The Financial Year 2015 Budget Statement was recently submitted to Parliament. The 2015 budget focuses on promoting innovation and internationalisation and investing in economic and social infrastructure for the future. Numerous changes to fiscal policy have been introduced pursuant to the 2015 budget. These changes have significant tax implications for potential inbound investors.
Singapore's strong financial centre and stable political environment are among the many reasons why investment in Asia-Pacific starts there. Singapore also offers a competitive corporate tax regime. This update explains the corporate income tax regime in Singapore and tax-related concepts that are relevant to foreign investment, and highlights key considerations for any foreign party intending to invest in Singapore.
A recent decision of the Singapore High Court gives valuable insight into the court's approach to applications for the private direct sale of arrested vessels in Singapore. However, much will depend on the specific circumstances of the case, and the Singapore courts are exercising more caution when dealing with applications for judicial approval of private direct sales in order to safeguard the interests of all interested parties.
As a general rule, a foreign company must set up an appropriate business entity before commencing business in Singapore. The three most common types of business entity used by foreign companies wishing to establish a presence in Singapore are representative offices, branch offices and private companies with limited liability.
The European Union and Singapore recently initialled a free trade agreement, which includes an investment chapter that is still under negotiation. Although the full details are yet to be seen, the chapter is expected to contain provisions on fair and equitable treatment and most-favoured nation treatment, as well as an umbrella clause and a dispute resolution agreement.
Corporate counsel have been closely following new initiatives introduced by the Singapore government this year that affect the hiring of foreign employees. While the initial measures have been relatively moderate, a pattern is starting to develop that could potentially have a large impact on Singapore's workforce – one-third of which is composed of foreign employees.
Much of the business conducted in Singapore involves cross-border transactions, which can often lead to disputes over whose terms and conditions apply. As such, parties aiming to manage their risk and potential liability through terms and conditions that include choice of law provisions should ensure that their contracts are localised to prevent potential conflicts before they arise.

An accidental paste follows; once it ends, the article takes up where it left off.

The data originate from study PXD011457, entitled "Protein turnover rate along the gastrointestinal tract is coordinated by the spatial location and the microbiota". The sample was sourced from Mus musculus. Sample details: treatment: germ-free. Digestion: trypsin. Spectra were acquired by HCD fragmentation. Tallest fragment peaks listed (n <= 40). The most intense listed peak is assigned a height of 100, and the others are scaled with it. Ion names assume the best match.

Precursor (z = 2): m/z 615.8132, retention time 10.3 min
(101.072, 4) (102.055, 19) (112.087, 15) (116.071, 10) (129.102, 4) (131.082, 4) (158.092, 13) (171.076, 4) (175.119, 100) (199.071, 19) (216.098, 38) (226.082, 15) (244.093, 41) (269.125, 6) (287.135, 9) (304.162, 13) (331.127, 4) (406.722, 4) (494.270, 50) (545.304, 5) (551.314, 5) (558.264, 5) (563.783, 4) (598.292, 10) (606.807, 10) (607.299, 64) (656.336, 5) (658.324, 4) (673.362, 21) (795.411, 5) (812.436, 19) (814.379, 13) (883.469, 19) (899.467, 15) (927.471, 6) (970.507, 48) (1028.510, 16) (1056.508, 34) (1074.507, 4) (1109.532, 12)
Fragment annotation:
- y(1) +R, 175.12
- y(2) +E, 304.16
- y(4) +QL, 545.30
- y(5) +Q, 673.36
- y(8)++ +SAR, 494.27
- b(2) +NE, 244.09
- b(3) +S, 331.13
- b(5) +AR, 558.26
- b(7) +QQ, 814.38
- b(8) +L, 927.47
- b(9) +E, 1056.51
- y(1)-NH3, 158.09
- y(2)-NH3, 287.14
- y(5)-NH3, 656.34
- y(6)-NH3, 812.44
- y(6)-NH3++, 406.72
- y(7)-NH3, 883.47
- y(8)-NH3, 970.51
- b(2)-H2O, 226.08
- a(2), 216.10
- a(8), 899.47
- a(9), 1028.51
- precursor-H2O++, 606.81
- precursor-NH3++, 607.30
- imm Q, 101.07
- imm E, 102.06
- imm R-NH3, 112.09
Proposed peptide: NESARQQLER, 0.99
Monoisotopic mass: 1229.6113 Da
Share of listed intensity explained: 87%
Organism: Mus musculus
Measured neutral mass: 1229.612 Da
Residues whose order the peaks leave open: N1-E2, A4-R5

As European corporate clients from civil law jurisdictions expand their businesses and enter into common law jurisdictions such as Singapore, their template contracts most likely need adjustment. Many templates from civil law jurisdictions address damages in the event of breach. Although straightforward penalty clauses are often included, they are generally unenforceable in common law jurisdictions, including Singapore.
The Ministry of Finance, the Monetary Authority of Singapore and the Inland Revenue Authority of Singapore recently announced plans to implement four new measures to strengthen Singapore's exchange of information framework. Taxpayers and financial institutions should be aware of their reporting obligations and issues that may arise from these measures, especially in the context of preventing cross-border tax offences.
The Singapore International Arbitration Centre (SIAC) has amended its rules of arbitration to incorporate the latest best practices in international arbitration and reflect SIAC's new governance structure. With these recent changes, SIAC has addressed its increasing caseload and emphasised the promotion of time-efficient proceedings.
Under Singapore arbitration law, parties can opt to have their arbitration proceedings governed by either Singapore's domestic arbitration regime or the international arbitration regime. As a recent case illustrates, when drafting an arbitration clause, it may be prudent to explore the differences between the two regimes in respect of the powers of the court and arbitral tribunals to grant interlocutory orders.